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  5. "Chan eil na daoine matha fad…

"Chan eil na daoine matha fada air falbh."

Translation:The good people are not far away.

January 13, 2020

8 Comments


https://www.duolingo.com/profile/DougSnell1

Is this a proverb? Are the "good people" those that dwell in the hollow hills?


https://www.duolingo.com/profile/DaibhidhR

These people are usually known as na daoine beaga, 'the wee folk', as far as I know, but it is always possible that na daoine matha is also used in Scotland as na daoine maithe is used in Ireland. D


https://www.duolingo.com/profile/Coiseam

in Kirk's 'Secret Commonwealth' he notes that many Gaelic speakers refer to the sidhe as 'the blessed folk' and I think (but will have to check) he also includes 'the Good Folk' as a byname as well.

edit: also, an ominous sentence, if that's the referent xD


https://www.duolingo.com/profile/DaibhidhR

That makes sense. The closer they are the more important it would be to use a very polite euphemism and not refer to them directly. D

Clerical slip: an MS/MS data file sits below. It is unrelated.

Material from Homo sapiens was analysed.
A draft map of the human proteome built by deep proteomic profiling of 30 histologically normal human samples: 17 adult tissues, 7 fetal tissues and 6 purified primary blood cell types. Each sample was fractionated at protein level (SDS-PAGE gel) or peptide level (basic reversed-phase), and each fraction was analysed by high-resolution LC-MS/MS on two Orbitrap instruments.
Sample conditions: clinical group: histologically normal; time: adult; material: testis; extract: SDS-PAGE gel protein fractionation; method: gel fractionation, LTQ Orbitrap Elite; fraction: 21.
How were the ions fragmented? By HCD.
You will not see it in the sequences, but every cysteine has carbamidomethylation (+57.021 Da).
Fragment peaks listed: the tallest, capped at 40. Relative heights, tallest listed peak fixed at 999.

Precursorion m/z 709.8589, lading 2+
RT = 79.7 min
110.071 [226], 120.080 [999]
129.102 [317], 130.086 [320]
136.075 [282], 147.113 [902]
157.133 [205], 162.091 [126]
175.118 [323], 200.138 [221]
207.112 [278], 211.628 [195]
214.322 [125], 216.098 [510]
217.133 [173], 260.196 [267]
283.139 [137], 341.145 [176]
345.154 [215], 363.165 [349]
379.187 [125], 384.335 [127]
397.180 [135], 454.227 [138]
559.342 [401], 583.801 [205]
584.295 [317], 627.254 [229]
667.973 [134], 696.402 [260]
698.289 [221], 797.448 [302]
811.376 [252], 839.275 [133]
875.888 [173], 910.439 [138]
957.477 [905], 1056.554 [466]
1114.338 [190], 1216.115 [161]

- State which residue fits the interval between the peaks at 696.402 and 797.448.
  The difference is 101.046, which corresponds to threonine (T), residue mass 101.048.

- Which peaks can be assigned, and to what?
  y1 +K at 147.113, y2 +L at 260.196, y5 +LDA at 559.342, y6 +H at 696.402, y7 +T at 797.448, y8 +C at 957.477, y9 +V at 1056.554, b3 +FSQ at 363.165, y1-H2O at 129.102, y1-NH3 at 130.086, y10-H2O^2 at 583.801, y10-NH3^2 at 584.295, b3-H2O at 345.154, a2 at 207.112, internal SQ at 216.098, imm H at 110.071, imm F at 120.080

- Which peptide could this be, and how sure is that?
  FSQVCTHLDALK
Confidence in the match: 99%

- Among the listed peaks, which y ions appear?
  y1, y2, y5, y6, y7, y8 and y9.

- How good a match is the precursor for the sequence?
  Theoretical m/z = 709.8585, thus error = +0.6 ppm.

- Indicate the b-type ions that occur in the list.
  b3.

https://www.duolingo.com/profile/DerrickMcClure1

Is it actually WRONG to translate DAOINE as "men"???


https://www.duolingo.com/profile/joannejoanne12

Nope, that should have been there. I've added it!


https://www.duolingo.com/profile/TroyLatta

Is "The good people aren't far." also a fair translation? It was marked wrong but they seem the same to me.


https://www.duolingo.com/profile/DaibhidhR

That's not normal English in the dialects I know (Scottish English and Standard Southern English). Thinking about it, you can use far as an adjective before the noun (sometimes) or far away after the noun or after the verb

  • The far mountains
  • The mountains far away
  • The mountains are far away

You can also replace the away with other qualifiers

  • far off
  • far from the sea
  • etc.

It would be interesting if your dialect is different, but please say what it is. D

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